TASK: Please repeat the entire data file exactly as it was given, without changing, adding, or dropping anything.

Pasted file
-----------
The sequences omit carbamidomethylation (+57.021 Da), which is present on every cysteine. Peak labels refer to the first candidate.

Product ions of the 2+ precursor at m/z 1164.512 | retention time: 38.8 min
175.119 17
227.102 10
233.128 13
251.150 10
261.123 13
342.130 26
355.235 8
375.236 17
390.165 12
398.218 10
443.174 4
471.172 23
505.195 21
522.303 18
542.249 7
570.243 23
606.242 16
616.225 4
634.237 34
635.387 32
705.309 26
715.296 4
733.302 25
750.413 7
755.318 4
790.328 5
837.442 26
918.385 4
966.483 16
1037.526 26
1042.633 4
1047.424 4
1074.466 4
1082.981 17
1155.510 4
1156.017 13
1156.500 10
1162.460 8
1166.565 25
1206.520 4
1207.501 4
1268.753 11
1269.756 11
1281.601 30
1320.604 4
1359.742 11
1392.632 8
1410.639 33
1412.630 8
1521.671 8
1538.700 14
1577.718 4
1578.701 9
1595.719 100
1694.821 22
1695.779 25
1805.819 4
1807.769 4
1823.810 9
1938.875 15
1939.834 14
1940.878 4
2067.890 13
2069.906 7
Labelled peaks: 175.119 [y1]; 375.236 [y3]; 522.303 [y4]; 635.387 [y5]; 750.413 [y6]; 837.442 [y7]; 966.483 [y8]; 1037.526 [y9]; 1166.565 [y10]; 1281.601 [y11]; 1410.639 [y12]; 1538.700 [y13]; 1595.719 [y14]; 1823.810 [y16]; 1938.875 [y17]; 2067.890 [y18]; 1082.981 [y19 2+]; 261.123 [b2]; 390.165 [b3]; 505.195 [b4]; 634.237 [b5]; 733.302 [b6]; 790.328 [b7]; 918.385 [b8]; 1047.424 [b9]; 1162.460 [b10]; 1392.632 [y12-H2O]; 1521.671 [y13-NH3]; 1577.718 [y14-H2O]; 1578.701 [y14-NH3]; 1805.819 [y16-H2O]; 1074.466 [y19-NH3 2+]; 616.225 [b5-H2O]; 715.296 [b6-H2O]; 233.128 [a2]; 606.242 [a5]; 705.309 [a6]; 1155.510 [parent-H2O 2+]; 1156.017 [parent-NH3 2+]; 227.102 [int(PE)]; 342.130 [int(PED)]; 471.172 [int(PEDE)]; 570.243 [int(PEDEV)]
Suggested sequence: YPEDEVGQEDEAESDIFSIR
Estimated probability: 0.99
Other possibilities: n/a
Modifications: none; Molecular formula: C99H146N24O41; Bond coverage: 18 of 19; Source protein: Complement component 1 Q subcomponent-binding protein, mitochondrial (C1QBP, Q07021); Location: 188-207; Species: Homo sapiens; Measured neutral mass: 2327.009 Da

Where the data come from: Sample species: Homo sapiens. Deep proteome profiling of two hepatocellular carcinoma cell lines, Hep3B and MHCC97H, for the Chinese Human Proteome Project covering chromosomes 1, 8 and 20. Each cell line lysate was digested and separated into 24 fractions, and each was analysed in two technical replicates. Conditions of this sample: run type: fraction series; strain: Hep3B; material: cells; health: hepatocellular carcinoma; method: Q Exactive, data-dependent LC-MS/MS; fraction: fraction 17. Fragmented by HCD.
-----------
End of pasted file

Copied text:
The sequences omit carbamidomethylation (+57.021 Da), which is present on every cysteine. Peak labels refer to the first candidate.

Product ions of the 2+ precursor at m/z 1164.512 | retention time: 38.8 min
175.119 17
227.102 10
233.128 13
251.150 10
261.123 13
342.130 26
355.235 8
375.236 17
390.165 12
398.218 10
443.174 4
471.172 23
505.195 21
522.303 18
542.249 7
570.243 23
606.242 16
616.225 4
634.237 34
635.387 32
705.309 26
715.296 4
733.302 25
750.413 7
755.318 4
790.328 5
837.442 26
918.385 4
966.483 16
1037.526 26
1042.633 4
1047.424 4
1074.466 4
1082.981 17
1155.510 4
1156.017 13
1156.500 10
1162.460 8
1166.565 25
1206.520 4
1207.501 4
1268.753 11
1269.756 11
1281.601 30
1320.604 4
1359.742 11
1392.632 8
1410.639 33
1412.630 8
1521.671 8
1538.700 14
1577.718 4
1578.701 9
1595.719 100
1694.821 22
1695.779 25
1805.819 4
1807.769 4
1823.810 9
1938.875 15
1939.834 14
1940.878 4
2067.890 13
2069.906 7
Labelled peaks: 175.119 [y1]; 375.236 [y3]; 522.303 [y4]; 635.387 [y5]; 750.413 [y6]; 837.442 [y7]; 966.483 [y8]; 1037.526 [y9]; 1166.565 [y10]; 1281.601 [y11]; 1410.639 [y12]; 1538.700 [y13]; 1595.719 [y14]; 1823.810 [y16]; 1938.875 [y17]; 2067.890 [y18]; 1082.981 [y19 2+]; 261.123 [b2]; 390.165 [b3]; 505.195 [b4]; 634.237 [b5]; 733.302 [b6]; 790.328 [b7]; 918.385 [b8]; 1047.424 [b9]; 1162.460 [b10]; 1392.632 [y12-H2O]; 1521.671 [y13-NH3]; 1577.718 [y14-H2O]; 1578.701 [y14-NH3]; 1805.819 [y16-H2O]; 1074.466 [y19-NH3 2+]; 616.225 [b5-H2O]; 715.296 [b6-H2O]; 233.128 [a2]; 606.242 [a5]; 705.309 [a6]; 1155.510 [parent-H2O 2+]; 1156.017 [parent-NH3 2+]; 227.102 [int(PE)]; 342.130 [int(PED)]; 471.172 [int(PEDE)]; 570.243 [int(PEDEV)]
Suggested sequence: YPEDEVGQEDEAESDIFSIR
Estimated probability: 0.99
Other possibilities: n/a
Modifications: none; Molecular formula: C99H146N24O41; Bond coverage: 18 of 19; Source protein: Complement component 1 Q subcomponent-binding protein, mitochondrial (C1QBP, Q07021); Location: 188-207; Species: Homo sapiens; Measured neutral mass: 2327.009 Da

Where the data come from: Sample species: Homo sapiens. Deep proteome profiling of two hepatocellular carcinoma cell lines, Hep3B and MHCC97H, for the Chinese Human Proteome Project covering chromosomes 1, 8 and 20. Each cell line lysate was digested and separated into 24 fractions, and each was analysed in two technical replicates. Conditions of this sample: run type: fraction series; strain: Hep3B; material: cells; health: hepatocellular carcinoma; method: Q Exactive, data-dependent LC-MS/MS; fraction: fraction 17. Fragmented by HCD.